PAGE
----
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Extracted from Survival Guide to Midwifery, 2nd Edition (2012) Diane M. Fraser and Margaret A. Cooper, Oxford; Churchill Livingstone: 2012. Courtesy Elsevier
Antepartum haemorrhage (APH) is bleeding from the genital tract after the 24th week of gestation and before the onset of labour.
Effect on fetus
Fetal mortality and morbidity are increased as a result of severe vaginal bleeding in pregnancy. Stillbirth or neonatal death may occur. Premature placental separation and consequent hypoxia may result in severe neurological damage to the baby.
Effect on the mother
If bleeding is severe, it may be accompanied by shock and disseminated intravascular coagulation (DIC). The mother may die or be left with permanent ill-health.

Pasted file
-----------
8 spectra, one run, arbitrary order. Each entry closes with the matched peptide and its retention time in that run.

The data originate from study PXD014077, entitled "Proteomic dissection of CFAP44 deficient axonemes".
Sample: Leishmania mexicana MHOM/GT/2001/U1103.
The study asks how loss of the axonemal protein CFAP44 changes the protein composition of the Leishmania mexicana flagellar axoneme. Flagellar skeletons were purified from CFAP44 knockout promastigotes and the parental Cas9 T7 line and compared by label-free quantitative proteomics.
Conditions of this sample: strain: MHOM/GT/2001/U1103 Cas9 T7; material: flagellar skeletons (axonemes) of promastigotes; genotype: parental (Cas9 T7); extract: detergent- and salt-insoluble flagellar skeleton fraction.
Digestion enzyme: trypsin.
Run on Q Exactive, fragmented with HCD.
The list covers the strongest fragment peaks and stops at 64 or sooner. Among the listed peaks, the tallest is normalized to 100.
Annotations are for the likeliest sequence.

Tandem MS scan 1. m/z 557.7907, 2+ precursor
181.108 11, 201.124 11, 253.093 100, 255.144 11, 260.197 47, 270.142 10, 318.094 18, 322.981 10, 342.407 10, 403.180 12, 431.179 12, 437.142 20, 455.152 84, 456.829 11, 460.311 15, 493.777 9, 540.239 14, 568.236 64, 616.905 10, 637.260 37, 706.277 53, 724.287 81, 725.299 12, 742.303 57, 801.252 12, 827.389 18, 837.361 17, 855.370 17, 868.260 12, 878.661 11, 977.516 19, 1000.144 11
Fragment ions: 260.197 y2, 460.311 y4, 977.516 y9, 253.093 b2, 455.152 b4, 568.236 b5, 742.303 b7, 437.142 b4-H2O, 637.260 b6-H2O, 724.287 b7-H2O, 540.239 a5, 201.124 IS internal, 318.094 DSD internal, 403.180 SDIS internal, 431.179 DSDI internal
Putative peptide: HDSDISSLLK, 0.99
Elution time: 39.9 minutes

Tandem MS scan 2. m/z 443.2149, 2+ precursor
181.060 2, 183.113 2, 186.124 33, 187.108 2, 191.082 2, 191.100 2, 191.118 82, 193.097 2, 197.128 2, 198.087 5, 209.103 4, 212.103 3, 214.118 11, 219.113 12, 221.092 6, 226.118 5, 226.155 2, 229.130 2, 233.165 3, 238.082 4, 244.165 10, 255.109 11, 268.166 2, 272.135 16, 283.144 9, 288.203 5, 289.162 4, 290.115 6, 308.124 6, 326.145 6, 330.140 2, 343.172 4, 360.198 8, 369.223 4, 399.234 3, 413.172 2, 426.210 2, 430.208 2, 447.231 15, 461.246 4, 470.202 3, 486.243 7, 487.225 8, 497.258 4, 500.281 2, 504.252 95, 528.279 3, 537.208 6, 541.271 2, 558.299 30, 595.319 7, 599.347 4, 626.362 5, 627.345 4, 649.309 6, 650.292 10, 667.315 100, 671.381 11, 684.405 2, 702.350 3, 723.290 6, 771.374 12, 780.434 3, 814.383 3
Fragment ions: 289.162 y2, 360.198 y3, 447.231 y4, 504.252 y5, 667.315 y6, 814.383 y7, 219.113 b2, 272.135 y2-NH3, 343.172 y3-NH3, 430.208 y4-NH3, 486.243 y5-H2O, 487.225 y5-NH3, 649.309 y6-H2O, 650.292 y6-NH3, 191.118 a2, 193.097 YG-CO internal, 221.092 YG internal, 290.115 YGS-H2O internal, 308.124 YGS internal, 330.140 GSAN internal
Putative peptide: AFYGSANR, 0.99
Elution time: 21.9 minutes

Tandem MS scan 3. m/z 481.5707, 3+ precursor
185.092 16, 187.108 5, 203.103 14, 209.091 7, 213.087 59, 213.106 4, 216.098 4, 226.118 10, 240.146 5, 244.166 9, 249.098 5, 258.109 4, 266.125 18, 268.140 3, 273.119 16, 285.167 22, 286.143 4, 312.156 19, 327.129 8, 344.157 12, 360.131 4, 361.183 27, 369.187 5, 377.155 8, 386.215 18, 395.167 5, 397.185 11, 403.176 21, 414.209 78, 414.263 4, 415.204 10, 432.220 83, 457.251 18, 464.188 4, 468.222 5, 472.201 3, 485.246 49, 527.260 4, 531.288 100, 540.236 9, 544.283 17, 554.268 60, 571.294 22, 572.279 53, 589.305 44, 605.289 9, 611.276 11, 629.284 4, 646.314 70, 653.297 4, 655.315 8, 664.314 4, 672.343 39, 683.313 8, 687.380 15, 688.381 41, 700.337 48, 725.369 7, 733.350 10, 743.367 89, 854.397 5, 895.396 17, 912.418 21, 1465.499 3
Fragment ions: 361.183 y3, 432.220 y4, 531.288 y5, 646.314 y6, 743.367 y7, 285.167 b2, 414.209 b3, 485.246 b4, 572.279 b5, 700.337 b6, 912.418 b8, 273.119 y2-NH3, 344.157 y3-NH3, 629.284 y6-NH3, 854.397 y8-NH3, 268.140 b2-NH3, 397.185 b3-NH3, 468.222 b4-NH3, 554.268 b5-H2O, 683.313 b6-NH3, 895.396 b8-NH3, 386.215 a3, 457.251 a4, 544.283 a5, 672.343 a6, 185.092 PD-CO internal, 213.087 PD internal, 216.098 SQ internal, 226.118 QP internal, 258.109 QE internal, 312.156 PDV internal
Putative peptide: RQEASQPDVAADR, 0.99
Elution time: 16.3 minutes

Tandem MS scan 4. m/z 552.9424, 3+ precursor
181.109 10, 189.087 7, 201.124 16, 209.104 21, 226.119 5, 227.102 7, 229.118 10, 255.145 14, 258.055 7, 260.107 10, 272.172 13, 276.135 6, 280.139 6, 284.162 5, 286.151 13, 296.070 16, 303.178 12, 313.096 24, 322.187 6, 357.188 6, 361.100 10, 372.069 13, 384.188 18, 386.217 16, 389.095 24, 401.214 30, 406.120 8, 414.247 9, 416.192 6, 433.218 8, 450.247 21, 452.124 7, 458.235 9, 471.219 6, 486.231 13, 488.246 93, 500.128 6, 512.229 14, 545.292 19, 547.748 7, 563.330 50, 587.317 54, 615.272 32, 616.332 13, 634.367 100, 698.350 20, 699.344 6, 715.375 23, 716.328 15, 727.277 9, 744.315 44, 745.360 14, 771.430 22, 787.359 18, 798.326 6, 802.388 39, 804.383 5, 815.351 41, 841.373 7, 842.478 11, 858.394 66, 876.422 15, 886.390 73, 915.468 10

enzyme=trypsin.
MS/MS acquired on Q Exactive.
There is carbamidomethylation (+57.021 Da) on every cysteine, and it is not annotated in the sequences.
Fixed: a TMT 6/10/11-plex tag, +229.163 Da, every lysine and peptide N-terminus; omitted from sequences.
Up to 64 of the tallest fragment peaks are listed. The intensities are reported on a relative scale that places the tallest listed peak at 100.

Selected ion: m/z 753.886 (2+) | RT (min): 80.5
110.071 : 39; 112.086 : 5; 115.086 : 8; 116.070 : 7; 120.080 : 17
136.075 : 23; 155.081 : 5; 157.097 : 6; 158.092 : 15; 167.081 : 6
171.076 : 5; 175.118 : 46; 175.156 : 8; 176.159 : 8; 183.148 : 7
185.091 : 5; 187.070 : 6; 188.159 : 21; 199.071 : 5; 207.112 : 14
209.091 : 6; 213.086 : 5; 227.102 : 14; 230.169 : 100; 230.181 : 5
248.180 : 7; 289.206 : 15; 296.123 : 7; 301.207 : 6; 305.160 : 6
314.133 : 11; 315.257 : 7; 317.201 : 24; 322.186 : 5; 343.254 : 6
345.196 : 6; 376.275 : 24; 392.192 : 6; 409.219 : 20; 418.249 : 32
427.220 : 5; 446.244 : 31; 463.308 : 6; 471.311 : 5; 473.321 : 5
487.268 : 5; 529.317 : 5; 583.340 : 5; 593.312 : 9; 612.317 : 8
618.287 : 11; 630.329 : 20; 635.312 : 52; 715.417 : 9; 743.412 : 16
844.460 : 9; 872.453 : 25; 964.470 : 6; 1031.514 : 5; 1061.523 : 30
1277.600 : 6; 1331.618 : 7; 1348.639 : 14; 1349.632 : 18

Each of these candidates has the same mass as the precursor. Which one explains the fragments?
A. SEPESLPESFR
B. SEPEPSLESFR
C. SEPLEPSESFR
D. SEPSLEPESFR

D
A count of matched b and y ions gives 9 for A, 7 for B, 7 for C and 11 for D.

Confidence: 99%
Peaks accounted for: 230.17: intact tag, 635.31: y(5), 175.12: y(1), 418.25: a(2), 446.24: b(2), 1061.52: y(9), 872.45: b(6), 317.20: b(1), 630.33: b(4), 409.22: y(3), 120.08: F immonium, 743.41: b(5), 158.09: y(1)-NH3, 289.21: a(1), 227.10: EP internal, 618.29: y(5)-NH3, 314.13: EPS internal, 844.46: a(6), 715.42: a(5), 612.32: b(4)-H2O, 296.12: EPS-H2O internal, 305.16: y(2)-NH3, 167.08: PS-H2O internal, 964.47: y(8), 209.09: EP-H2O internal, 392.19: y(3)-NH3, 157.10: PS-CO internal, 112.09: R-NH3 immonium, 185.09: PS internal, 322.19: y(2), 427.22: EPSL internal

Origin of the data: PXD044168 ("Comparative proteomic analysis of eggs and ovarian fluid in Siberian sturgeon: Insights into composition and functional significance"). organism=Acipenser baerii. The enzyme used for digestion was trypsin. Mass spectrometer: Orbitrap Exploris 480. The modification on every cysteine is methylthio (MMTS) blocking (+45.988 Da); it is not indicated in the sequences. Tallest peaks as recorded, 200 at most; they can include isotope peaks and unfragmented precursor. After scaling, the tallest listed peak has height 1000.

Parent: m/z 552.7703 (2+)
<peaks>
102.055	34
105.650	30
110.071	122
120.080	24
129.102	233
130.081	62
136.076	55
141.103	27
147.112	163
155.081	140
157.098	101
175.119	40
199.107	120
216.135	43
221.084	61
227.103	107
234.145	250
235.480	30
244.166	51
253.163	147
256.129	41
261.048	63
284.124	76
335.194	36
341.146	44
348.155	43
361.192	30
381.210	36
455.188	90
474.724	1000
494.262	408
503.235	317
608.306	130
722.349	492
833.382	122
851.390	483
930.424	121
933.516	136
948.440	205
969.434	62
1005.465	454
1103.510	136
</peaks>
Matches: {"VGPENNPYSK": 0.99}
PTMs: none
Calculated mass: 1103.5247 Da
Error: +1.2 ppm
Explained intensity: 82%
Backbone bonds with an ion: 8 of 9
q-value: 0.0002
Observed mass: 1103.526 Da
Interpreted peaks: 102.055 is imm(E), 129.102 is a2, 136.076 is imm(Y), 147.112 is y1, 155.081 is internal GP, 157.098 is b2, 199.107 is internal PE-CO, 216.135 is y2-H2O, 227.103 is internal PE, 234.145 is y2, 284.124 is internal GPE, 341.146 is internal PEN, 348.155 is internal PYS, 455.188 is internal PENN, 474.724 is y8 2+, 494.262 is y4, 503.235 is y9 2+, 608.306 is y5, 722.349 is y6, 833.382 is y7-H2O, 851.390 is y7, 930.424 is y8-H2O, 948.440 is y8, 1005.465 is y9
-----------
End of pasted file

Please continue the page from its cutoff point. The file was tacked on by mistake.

Types of APH
See also, Placenta praevia, Placental abruption
Royal College of Obstetricians and Gynaecologists (2011). Antepartum Haemorrhage. Green-top Guideline No 63. https://www.rcog.org.uk/globalassets/documents/guidelines/gtg63_05122011aph.pdf
National Institute for Health and Care Excellence. (2014) Intrapartum care for healthy women and babies. Clinical guideline 190. https://www.nice.org.uk/guidance/cg190/chapter/1-recommendations